State-enacted moneylending laws do not apply to RBI-registered NBFCs, says Supreme Court

K.R. Srivats Updated on: May 10, 2022

Only RBI has jurisdiction to regulate NBFCs; RBI Act clearly overrides other laws

In a significant ruling, the Supreme Court has held that state enactments regulating the business of moneylending would have no application on non-banking finance companies (NBFCs) registered with, and regulated by, the Reserve Bank of India (RBI).

The apex court has, in the matter of Nedumpilli Finance Company vs State of Kerala and several other civil appeals, held in its final judgment that Chapter III-B (dealing with NBFCs in RBI Act) is a complete code in itself as regards regulation of NBFCs. In addition to this, the RBI Act has provisions which override other state laws.

This would imply that NBFC regulation is only under the RBI Act, and only the Central bank has the powers to regulate the NBFCs registered with it., said experts. This is even as the Central bank’s regulatory framework does not specifically address the aspect of regulating interest rates.

Overriding effect

The Supreme Court has held that Section 45-Q of RBI Act confers overriding effect upon Chapter III-B over other laws. Therefore the states of Gujarat and Kerala cannot contend that that the laws made by them are in addition to the provisions of Chapter III-B.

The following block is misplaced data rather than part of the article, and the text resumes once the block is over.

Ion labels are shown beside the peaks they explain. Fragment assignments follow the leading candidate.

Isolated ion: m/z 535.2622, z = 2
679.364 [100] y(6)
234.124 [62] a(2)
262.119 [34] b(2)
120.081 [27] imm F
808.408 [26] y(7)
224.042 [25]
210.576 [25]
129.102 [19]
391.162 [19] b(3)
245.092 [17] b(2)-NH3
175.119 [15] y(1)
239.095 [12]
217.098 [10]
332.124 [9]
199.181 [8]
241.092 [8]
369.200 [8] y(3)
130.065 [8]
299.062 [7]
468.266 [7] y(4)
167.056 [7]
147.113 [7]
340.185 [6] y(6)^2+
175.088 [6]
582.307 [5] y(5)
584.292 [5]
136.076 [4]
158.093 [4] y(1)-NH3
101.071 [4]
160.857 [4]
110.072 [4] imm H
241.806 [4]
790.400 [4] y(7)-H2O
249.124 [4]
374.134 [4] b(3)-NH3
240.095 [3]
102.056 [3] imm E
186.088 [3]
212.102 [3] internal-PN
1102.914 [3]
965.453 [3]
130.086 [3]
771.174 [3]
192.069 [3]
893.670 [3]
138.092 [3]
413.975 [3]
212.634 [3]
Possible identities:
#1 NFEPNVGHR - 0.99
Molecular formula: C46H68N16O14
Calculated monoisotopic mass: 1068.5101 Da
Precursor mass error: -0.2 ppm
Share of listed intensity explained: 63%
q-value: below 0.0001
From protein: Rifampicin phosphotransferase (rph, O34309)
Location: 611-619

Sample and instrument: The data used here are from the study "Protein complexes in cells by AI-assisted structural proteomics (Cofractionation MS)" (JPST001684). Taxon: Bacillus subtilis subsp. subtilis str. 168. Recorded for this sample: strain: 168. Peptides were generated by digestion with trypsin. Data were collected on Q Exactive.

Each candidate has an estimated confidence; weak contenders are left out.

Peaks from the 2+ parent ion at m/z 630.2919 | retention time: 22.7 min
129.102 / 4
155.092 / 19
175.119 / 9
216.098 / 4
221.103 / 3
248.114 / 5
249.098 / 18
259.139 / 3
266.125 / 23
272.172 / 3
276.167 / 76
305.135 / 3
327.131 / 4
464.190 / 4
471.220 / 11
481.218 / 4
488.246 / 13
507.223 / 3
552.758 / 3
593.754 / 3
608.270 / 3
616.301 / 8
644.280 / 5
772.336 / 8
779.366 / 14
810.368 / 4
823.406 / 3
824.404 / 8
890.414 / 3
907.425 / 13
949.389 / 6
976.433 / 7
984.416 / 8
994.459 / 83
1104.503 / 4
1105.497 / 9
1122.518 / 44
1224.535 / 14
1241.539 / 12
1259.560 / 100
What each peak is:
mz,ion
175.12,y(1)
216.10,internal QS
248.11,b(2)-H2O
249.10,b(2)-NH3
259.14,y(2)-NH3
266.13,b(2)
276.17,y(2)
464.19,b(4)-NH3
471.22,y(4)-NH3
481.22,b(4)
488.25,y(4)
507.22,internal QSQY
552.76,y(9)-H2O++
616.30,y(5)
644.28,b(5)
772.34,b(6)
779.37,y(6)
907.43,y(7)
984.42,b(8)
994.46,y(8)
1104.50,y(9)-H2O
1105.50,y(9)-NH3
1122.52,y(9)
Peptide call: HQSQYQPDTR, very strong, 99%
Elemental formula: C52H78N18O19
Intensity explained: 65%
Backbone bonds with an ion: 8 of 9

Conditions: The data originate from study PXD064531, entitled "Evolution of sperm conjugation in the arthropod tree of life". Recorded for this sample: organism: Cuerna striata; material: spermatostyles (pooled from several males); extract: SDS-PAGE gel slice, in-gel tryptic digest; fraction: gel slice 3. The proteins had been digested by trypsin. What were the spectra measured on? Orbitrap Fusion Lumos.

“We are of the considered opinion that the Kerala Act and the Gujarat Act will have no application to NBFCs registered under the RBI Act and regulated by RBI. Therefore all appeals filed by NBFCs against the judgment of the Kerala High Court are allowed. Likewise, appeals filed by the State of Gujarat against the judgment of the Gujarat High Court are dismissed,” the order issued on Tuesday said.

Dual regulation avoided

Reacting to this judgment, Raman Aggarwal, Director and Spokesperson, of Finance Industry Development Council (FIDC), told BusinessLine, “This matter was a long-pending issue going on for many years. It was a serious matter. Had this gone against NBFCs, it would have meant dual regulation by the RBI and state governments, which could have created utter confusion.”

Aggarwal noted that the SC order is absolutely clear that it is only RBI that had the jurisdiction of regulation of NBFCs, and the RBI Act supersedes state enactments. With this, state governments cannot pass laws that cover their applicability on NBFCs. Hitherto, states were taking the position that even NBFCs ought to register themselves as moneylenders under the State Moneylender laws. 

Published on May 10, 2022 15:09